Earlier this month I got a letter from a Harvard grad, class of 1959, who had seen a copy of my history of squash book. He mentioned Corey Wynn, his freshman coach.
Corey was also Barnaby’s assistant and the freshman tennis coach at Harvard for decades, as well as the assistant coach in squash and tennis at Radcliffe in the 1970s. In 1968 he went up to Vermont and helped launch Windridge, a new tennis camp founded by Dartmouth squash coach Red Hoehn’s son Ted. Wynn had his one moment in the sun: he coached the women’s tennis varsity at Harvard/Radcliffe in 1976-77, leading them to a 10-7 record.
My friend said that he had first learned of squash while at Belmont Hill School, which had one lonely court with no coach or team; an English teacher had briefly taught him the game. Then as a freshman at Harvard he made the team. “Corey was a remarkable coach who actively played with each one of us—rally and rally and rally—only then to demonstrate his next put-away.”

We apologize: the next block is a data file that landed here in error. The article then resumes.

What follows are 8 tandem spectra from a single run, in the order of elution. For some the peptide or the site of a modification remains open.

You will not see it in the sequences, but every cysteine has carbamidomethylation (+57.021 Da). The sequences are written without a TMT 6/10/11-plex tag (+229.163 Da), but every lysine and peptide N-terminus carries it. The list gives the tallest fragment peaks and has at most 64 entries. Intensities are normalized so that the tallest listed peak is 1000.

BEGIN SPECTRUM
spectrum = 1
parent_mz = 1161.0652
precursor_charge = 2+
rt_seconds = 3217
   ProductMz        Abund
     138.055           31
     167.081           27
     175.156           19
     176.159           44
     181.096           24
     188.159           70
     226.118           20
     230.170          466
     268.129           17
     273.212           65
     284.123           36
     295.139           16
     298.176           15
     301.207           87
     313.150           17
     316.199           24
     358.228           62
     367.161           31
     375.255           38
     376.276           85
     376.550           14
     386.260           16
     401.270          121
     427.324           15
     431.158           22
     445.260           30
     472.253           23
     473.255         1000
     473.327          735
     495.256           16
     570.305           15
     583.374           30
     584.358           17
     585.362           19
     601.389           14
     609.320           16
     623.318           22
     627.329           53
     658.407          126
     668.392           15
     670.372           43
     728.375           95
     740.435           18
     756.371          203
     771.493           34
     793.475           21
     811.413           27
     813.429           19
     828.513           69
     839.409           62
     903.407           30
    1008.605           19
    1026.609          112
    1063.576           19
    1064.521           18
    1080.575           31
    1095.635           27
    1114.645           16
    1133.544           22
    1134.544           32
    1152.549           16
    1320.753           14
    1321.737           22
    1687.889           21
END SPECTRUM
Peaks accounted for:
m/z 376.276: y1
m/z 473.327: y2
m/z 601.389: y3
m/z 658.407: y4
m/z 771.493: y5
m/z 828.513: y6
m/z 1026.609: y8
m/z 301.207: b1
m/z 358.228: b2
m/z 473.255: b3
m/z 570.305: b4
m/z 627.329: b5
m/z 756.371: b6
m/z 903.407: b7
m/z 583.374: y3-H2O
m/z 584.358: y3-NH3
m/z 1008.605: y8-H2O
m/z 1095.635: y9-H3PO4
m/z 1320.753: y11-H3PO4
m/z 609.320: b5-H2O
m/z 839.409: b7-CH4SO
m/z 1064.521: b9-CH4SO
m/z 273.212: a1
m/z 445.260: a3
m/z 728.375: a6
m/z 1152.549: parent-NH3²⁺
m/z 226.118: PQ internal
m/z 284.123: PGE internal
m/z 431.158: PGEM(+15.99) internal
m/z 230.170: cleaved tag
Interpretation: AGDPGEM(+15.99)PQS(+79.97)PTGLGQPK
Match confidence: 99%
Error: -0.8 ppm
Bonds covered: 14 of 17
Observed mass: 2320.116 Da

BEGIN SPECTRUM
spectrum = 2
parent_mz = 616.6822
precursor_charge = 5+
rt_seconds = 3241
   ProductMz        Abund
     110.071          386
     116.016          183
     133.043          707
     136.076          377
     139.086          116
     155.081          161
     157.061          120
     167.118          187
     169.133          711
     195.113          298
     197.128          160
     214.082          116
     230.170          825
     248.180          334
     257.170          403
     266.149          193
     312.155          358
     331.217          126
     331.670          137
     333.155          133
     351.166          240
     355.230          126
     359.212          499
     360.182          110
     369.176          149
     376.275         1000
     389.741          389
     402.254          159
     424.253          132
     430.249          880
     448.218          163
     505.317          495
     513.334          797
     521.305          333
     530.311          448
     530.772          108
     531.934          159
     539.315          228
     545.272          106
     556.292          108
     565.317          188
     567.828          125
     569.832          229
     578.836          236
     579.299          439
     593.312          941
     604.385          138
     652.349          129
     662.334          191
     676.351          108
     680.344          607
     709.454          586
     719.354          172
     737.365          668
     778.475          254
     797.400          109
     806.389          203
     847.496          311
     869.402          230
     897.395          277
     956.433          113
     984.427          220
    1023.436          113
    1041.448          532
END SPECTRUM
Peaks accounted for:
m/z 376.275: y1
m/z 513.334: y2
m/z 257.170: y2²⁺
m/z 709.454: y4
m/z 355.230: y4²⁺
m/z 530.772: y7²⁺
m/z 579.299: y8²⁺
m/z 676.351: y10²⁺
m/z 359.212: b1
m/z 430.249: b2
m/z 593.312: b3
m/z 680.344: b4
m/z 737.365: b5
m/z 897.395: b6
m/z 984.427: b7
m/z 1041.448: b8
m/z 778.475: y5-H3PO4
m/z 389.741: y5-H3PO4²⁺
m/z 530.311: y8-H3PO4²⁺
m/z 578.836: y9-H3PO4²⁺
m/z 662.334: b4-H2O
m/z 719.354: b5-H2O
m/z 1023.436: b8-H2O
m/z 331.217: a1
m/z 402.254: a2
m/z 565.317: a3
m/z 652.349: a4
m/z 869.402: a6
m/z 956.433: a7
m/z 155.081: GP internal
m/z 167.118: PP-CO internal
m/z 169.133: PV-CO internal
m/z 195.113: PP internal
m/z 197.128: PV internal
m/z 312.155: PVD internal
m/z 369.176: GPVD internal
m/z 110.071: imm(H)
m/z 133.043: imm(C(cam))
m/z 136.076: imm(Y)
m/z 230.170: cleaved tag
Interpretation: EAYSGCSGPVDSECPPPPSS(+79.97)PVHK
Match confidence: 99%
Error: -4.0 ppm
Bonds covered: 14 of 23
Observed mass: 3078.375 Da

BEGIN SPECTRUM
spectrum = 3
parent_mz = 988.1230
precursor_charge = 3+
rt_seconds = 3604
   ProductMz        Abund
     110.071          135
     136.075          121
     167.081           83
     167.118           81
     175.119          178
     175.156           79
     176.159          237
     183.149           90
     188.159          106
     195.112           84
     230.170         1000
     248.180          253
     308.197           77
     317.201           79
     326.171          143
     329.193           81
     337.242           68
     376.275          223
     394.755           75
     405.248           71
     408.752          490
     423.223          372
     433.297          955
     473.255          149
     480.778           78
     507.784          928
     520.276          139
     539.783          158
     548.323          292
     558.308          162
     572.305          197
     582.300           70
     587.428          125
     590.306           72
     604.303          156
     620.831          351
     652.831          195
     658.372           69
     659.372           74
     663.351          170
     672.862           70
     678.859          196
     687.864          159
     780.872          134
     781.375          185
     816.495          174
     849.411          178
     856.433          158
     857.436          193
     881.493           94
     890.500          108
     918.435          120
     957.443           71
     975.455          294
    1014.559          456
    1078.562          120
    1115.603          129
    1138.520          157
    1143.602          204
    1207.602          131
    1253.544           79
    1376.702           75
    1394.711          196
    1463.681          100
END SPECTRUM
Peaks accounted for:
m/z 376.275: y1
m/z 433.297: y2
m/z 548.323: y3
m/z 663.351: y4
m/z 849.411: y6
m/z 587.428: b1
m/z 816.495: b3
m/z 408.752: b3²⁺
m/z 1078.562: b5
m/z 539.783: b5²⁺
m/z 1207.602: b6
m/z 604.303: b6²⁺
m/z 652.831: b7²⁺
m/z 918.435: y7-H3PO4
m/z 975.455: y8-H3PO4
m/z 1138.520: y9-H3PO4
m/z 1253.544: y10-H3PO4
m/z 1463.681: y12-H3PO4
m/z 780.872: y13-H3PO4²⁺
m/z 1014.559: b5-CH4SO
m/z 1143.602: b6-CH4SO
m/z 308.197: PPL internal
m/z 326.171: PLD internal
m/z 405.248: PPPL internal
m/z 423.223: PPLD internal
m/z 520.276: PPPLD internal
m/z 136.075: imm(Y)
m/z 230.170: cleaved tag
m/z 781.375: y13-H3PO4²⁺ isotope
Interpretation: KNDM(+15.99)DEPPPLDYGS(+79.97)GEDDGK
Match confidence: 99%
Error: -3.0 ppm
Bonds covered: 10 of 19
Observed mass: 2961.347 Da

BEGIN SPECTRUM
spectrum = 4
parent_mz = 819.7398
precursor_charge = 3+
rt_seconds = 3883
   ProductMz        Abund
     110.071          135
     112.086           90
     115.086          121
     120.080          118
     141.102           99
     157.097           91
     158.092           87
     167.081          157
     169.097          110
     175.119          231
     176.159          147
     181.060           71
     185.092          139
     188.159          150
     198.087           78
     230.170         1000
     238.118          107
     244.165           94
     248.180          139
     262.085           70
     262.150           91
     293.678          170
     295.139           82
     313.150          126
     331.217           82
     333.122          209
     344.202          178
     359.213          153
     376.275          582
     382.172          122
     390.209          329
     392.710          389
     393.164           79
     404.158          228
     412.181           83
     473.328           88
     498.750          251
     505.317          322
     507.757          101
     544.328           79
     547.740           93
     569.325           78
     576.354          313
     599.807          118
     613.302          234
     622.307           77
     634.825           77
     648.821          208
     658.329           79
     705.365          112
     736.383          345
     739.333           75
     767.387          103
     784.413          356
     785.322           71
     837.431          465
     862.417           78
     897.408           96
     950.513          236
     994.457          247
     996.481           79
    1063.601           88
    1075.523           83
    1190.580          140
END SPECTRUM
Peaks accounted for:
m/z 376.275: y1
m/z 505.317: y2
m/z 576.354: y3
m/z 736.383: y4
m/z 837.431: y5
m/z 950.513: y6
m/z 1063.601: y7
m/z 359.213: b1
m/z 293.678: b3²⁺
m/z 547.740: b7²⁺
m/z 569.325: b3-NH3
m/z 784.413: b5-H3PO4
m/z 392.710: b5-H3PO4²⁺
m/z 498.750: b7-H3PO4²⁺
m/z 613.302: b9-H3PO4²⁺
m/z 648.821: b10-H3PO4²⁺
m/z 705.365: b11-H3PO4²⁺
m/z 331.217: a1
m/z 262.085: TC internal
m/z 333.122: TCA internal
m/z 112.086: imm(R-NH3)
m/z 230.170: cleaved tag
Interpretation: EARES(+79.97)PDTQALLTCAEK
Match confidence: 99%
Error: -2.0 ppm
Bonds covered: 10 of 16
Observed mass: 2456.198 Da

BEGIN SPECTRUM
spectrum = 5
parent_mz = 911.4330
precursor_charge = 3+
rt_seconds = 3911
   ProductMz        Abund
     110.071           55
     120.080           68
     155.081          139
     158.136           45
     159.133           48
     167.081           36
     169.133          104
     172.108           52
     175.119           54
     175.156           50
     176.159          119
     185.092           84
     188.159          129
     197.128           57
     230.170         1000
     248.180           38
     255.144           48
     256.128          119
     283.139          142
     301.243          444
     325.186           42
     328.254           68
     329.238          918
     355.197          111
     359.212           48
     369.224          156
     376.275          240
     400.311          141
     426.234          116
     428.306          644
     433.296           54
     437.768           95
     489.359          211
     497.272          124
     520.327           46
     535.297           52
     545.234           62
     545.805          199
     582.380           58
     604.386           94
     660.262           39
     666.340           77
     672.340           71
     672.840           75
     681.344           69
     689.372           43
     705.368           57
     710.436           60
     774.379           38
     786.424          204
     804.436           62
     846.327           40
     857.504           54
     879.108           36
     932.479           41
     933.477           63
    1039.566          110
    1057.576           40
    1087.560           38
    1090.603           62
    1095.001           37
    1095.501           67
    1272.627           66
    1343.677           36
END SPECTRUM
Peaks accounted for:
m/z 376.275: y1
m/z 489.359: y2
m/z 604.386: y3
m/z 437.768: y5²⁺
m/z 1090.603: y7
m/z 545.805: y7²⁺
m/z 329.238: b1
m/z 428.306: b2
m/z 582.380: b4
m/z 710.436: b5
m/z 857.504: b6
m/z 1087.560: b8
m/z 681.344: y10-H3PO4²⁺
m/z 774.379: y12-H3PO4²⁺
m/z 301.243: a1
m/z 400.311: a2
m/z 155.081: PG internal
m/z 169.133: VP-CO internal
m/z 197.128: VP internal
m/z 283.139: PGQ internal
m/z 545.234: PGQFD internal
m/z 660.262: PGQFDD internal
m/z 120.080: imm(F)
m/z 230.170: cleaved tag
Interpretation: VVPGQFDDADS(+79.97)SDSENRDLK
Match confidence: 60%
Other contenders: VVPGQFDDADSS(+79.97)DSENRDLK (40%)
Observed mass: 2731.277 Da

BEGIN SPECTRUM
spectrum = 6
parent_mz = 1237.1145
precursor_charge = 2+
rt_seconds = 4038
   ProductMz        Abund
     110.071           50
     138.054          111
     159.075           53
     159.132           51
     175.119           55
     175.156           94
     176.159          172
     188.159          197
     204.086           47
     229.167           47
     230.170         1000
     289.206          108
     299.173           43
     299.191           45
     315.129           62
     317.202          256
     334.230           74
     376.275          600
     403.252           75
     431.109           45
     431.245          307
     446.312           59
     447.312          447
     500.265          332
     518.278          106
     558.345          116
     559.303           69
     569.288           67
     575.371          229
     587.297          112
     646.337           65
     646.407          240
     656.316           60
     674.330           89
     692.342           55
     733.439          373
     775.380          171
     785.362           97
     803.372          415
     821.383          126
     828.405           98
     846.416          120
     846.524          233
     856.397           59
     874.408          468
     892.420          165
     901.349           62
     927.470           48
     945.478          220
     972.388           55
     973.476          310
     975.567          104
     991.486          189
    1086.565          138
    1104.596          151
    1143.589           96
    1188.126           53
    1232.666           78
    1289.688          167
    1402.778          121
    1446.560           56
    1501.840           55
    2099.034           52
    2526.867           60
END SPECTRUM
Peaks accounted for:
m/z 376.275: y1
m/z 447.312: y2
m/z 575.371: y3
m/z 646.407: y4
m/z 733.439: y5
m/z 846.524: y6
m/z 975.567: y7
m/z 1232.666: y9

Wynn died in September 2002 at the age of eighty-five. With him passed the era of the freshman coach—and for top schools like Harvard, the era of converting tennis players to squash players.